By David Warmflash
Together with the long-term battle against human immunodeficiency virus (HIV), the various strains of hepatitis virus, and other viral diseases that run rampant in our population, the current outbreak of Ebola in West Africa highlights viral disease as one of the major challenges that beckon to 21st century biomedicine. Along with cancers (some of which are known to have viral etiologies), pathogenic viruses generally are more difficult to combat with pharmacologic methods compared with definitive organisms, such as bacteria and protozoan parasites. But like bacterial disease, parasites, fungal organisms, and cancer, the overall strategy with viruses is to find vulnerabilities and attack those with agents that don’t exert similar effects against healthy, human cells.
Therapeutic tactics include a number of therapies that seek to disrupt the spread of the virus. Examples include blocking receptors that allow a virus to bind or enter host cells, inhibition of viral uncoating, inhibition of enzymes that integrate the viral genome into the DNA of host cells, inhibition of DNA replication, inhibition of DNA transcription, inhibition of the translation and processing of viral proteins, blocking assembly of the viral coat, and inhibition of reverse transcriptase.
But viruses can evade drug therapy. For instance, while the current approach to HIV treatment using multiple tactics to attack the virus often allows patients to achieve remission, the virus is still latent in T cells and reactivates when the treatment stops. Some viruses also can develop drug resistance. Genetic mutation provides a source of potential new characteristics, including drug resistance, and newly mutated genes are sieved in a selection process.
There’s a limit to how much mutation can be tolerated. Mutating slowly, it’s difficult to generate beneficial mutations. Nevertheless, at a slow rate of mutation, once in a while, something beneficial arises that makes the organism (or virus) stronger than its parents. If the process is accelerated, it’s still possible for new beneficial traits to arise, but only up to a certain point. If mutation occurs beyond a certain rate, they cannot survive, although the mutation rate itself is subject to evolution based on the environmental pressures. Utilizing this phenomenon as a kind of viral Achilles heal, a new study has examined hypermutation as a potential treatment. By stimulating an unusually high rate of mutation as the viral genetic material is replicated in the host cells, the virus can be made to mutate itself to extinction.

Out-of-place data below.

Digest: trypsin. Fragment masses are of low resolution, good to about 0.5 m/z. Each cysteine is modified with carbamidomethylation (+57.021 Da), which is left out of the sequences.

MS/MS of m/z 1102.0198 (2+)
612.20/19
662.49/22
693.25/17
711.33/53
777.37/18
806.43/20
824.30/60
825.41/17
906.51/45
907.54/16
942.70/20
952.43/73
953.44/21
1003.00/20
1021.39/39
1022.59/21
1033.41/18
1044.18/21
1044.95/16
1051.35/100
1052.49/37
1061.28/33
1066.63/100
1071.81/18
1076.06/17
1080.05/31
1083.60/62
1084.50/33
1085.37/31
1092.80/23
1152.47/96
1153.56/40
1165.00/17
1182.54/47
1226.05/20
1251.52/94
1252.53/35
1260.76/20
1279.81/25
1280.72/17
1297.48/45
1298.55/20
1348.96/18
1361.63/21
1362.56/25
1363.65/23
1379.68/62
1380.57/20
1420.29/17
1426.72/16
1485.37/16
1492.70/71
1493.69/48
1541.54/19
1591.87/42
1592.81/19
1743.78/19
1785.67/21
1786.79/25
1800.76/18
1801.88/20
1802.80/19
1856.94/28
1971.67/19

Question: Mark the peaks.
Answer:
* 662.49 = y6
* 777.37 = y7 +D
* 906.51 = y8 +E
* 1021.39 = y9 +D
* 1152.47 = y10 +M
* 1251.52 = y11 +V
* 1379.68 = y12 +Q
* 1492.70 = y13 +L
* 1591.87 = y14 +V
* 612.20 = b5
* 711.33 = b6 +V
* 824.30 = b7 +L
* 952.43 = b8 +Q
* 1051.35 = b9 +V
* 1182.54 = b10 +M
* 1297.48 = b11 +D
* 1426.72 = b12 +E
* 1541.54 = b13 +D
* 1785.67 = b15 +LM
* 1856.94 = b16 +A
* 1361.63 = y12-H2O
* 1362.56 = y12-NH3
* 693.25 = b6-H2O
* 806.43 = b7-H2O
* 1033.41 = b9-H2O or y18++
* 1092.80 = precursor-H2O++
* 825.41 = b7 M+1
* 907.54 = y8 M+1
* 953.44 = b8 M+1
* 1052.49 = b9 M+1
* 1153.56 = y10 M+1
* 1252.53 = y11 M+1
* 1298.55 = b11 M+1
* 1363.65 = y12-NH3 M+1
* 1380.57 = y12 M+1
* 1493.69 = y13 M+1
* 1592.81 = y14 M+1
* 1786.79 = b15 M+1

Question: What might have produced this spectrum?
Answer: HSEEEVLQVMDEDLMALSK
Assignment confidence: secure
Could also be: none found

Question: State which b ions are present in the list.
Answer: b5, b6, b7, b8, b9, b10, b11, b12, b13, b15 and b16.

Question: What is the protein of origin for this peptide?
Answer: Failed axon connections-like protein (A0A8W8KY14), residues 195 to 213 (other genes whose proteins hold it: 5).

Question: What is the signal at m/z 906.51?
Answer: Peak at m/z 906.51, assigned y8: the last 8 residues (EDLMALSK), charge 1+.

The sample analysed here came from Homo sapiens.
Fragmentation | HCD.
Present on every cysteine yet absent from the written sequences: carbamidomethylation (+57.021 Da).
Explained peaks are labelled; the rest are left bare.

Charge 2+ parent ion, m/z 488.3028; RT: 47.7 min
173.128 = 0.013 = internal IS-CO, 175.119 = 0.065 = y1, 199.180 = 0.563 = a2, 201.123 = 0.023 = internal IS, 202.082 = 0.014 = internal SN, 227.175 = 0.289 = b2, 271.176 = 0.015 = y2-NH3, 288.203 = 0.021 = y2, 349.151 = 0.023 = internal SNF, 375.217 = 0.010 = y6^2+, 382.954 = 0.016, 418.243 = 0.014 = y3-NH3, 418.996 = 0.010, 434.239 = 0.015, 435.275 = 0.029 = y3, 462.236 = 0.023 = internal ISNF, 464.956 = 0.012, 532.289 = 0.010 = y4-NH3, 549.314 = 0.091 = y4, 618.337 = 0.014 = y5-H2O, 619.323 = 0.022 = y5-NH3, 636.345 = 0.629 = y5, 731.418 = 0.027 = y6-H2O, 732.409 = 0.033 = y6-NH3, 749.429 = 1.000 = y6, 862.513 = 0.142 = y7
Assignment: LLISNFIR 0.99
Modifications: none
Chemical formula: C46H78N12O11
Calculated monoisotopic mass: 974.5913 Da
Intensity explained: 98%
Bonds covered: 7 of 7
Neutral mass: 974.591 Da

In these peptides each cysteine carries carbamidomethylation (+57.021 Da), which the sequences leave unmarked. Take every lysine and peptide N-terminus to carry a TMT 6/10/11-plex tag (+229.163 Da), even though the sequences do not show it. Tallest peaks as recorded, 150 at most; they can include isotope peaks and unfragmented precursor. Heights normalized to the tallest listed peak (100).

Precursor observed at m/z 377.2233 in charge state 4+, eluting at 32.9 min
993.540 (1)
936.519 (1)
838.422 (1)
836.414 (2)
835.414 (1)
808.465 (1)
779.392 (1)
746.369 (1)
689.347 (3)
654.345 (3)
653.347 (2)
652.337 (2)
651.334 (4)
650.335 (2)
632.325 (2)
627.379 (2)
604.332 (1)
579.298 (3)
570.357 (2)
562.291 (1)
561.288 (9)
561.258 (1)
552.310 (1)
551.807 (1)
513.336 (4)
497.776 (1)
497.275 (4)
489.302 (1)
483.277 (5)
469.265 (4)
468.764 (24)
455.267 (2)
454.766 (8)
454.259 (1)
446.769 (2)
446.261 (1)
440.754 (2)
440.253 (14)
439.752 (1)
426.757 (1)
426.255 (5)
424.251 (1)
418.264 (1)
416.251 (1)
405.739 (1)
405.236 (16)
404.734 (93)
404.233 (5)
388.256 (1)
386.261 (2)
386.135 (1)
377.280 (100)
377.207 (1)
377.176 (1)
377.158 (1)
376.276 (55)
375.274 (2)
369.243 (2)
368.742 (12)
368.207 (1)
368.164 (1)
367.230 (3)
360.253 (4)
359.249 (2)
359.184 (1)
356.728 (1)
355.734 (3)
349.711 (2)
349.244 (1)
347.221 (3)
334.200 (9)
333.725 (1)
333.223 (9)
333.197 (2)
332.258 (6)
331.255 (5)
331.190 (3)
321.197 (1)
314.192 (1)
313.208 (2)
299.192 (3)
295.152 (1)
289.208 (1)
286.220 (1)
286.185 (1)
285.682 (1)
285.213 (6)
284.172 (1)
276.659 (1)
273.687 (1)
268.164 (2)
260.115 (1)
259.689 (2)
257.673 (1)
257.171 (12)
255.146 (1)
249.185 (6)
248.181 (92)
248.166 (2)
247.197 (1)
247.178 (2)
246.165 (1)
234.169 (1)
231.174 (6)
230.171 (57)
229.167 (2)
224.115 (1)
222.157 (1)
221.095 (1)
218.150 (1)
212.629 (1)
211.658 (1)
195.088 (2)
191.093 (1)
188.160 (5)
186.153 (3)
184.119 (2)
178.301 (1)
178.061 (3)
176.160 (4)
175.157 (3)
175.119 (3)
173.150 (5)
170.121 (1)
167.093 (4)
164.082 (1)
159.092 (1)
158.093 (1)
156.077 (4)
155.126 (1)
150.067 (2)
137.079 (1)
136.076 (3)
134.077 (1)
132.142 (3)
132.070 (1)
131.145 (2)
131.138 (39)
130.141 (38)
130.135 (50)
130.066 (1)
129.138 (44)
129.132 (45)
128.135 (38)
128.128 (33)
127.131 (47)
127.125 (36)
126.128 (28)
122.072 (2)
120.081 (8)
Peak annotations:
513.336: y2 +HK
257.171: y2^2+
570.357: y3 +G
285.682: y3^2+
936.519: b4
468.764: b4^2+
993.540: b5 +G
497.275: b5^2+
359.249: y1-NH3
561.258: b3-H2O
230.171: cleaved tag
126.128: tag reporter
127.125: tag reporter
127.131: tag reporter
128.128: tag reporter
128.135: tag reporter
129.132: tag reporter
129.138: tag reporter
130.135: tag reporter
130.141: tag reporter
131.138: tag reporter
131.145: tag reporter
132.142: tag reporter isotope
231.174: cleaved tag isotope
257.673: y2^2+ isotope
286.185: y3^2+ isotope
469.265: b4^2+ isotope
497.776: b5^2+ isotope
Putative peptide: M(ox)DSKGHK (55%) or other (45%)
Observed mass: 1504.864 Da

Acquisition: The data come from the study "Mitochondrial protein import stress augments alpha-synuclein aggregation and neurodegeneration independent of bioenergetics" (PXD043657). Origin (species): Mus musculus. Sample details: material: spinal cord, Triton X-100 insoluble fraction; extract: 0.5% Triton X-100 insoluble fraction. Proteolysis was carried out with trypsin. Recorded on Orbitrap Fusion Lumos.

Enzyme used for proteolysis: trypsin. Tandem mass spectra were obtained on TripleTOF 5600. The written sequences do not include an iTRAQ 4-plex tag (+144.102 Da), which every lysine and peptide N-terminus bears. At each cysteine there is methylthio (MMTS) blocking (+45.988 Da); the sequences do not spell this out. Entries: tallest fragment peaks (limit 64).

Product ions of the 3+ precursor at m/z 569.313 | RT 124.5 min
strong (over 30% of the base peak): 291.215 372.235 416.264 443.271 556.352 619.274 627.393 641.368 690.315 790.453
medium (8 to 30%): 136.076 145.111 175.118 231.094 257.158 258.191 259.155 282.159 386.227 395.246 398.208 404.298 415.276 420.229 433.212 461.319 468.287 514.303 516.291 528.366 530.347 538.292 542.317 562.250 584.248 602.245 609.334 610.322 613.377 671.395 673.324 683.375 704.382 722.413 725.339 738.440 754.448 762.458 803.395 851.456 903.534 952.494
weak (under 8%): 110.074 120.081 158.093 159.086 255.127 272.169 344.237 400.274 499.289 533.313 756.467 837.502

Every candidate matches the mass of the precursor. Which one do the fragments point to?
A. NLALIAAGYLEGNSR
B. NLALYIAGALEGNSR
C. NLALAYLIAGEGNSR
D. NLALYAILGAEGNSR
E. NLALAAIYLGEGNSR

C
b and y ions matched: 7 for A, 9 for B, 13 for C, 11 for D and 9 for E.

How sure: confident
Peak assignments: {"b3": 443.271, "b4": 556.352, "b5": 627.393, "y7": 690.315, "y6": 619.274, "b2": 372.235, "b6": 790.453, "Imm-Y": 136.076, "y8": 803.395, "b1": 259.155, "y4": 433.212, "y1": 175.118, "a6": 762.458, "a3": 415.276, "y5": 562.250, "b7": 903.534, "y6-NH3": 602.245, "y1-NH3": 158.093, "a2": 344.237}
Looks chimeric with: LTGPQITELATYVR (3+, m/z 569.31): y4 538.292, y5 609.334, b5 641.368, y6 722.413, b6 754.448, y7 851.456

It works due to the chemical phenomenon of tautomerization, in which compounds switch around between different isomers. The experimental drug, KP1212, tautomerizes between thymine and cytosine, two of the nitrogenous bases used in DNA. In normal base pairing, thymine pairs with adenine of the opposite DNA strand, while cytosine pairs with guanine. Thus, KP1212 causes incorrect base pairing, leading to numerous mutations in DNA replication and does the same in RNA replication (which uses uracil in place of thymine, but is confused similarly by the drug).
KP1212 does not affect healthy, uninfected human cells, because it’s specific to the viral DNA replicase and RNA replicase enzymes. It is thought that adding the hypermutation strategy to the current anti-HIV cocktail (which uses protease inhibitors, reverse transcriptase inhibitors and other tactics) can facilitate destruction of the viral sequences that survive latent in the patient’s cells.
The idea is so promising that the therapeutic strategy need not be limited to HIV. It should also be useful against various other viruses. And while the literature does not show any testing of KP1212 against Ebola, the hypermutation has been discussed as a potential treatment against other RNA viruses, such as yellow fever, dengue fever, and also possibly against cancer.